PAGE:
At the end of a scheduled concert set, some wrung-out rock stars stagger offstage and do something—Southern Comfort, grass, uppers—to gather the energy to hurl themselves back out in response to fans howling for encores. But rock’s newest monster act (in every sense of the word) is a titanic, dynamic 260-pound Texan who’s refined the pre-finale kick to its purest form. At the end of his act, Meat Loaf (his legal name as well as the band’s) stumbles gasping into the wings and takes a snort: not of coke but of uncut oxygen, straight from the tank.
“After four shows in two nights in New York,” Meat says, “I didn’t even remember going out or coming off. I passed out completely. In Atlanta I was paralyzed on the floor. I looked up and this gorgeous blond Scandinavian nurse all in white was leaning over me asking if I was all right. Shit, I thought I had died and gone to heaven.” After another bruising gig, recounts composer-keyboardist Jim Steinman, “Meat was passed out and my knuckles and nails were bleeding. We looked like the Eagles after a bad day—I mean the Philadelphia Eagles.”
Stayin’ alive, of course, isn’t all that Loaf is about. Stuffed into his ruffled size-52 shirt and bulging black tux, and stomping, shaking and sweating, the 29-year-old Texan is the Brobdingnagian epicenter of the most visual new show in rock. When his powerful stage sound was packaged last fall into a debut album, Bat out of Hell, it made a late entry on many 10-best lists and has since sold 350,000 copies in the U.S. alone.
“Our show creates a lot of real excitement,” understates Meat. During his eight-minute anthem to adolescent sexuality, Paradise by the Dashboard Light, he paws his backup singer in a choreographed make-out. When he recently mounted a piano, Steinman winces, “He cracked the soundboard. I started out that night playing a Stein-way and ended up with a Steinman.” Meat counters, “I’m really very agile—I can do seven pirouettes in a row. My mind thinks I weigh 110.”
Actually, Meat can’t remember ever weighing less than 185 when he was growing up in Dallas. His father was a salesman, and his hymn-singing mother and aunts sang on Bing Crosby’s old radio show. Both parents are now dead, but their star son adopted his stage name and closely guarded his real one—Marvin Lee Aday—to save his devout Church of Christ kin from embarrassment. The nom de guerre itself originated with seventh-grade classmates in commemoration of his initials and size—5’2″, 240 lbs. Though a brilliant student, he remembers feeling relatively “poor and denied” at Thomas Jefferson High, a school of 2,600 with “2,400 cars in the parking lot.” M.L. drove an old Buick and joined the choir “to get out of study hall.” Otherwise his youth was rough. He recalls going out for football practice and accidentally “getting hit in the head by a 12-pound shot—at 62 feet.” He claims, “I used to throw guys through plate glass windows. I drove through one myself on a cycle.”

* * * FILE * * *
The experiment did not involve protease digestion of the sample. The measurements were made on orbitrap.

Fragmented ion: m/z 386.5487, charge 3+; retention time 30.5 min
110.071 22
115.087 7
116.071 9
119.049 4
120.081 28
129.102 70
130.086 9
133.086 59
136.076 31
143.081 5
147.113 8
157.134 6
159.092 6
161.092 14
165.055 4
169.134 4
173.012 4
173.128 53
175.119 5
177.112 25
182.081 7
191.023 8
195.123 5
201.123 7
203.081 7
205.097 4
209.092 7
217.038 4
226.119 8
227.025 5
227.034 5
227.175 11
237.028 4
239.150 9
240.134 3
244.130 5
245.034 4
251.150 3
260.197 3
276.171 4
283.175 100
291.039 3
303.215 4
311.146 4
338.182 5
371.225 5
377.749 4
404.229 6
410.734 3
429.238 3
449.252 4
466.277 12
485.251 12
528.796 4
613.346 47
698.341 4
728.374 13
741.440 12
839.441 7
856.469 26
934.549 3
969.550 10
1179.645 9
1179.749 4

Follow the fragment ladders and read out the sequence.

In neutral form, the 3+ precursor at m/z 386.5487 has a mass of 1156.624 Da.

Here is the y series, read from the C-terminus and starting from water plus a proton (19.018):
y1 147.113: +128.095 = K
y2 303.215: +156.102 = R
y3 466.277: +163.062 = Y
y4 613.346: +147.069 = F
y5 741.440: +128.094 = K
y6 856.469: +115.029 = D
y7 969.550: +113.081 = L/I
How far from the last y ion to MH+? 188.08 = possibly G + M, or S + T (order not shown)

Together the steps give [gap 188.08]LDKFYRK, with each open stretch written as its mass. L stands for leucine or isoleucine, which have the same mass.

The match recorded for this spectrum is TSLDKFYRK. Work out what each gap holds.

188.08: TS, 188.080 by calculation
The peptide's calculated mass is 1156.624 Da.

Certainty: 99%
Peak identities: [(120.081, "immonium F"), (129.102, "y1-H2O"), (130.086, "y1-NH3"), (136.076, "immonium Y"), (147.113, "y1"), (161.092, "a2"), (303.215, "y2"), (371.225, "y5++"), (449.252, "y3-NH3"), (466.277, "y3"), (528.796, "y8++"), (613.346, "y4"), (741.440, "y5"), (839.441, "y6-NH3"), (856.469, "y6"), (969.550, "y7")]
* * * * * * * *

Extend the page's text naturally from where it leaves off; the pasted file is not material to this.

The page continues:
Meat says he breezed through high school by age 15—and picked up summer school credits at Lubbock Christian College. He then joined a string of itinerant bands, including a stretch as vocalist with Ted Nugent’s Amboy Dukes. He broke briefly into films as the lobotomized rocker in the cult hit The Rocky Horror Picture Show—but later turned down a part as a rapist in Charles Bronson’s Death Wish.
Loaf got hot in 1973 when he hooked up with Steinman, a gifted composer and Amherst graduate (“I was thrown out four or five times”). He writes all the group’s vividly absurdist songs for Meat’s multi-octave bellowing. The rest of the “motorcycle rock” sound comes from Loaf’s eight-member backup group. “Our songs,” judges Steinman, “are sardonic, operatic, desperate, extreme and really passionate. There’s something dangerous to it—rock should have a mystic dimension. The fun is going over the edge.”
Loaf and Steinman hole up in separate apartments on New York’s Upper West Side. Meat shares his place with 23-year-old Candy Darling, a dancer-singer who once was backup vocalist Rory Dodd’s girlfriend. “I’m ruthless—got no heart,” Loaf explains. “She’s the only woman I can stand for more than 10 minutes.” But he adds, “If you’re obsessed with this business, then you’ve got no time to be obsessed with women, and many of them can’t stand that. But if you’re not obsessed with this business, then you’ve got no right to be in it.”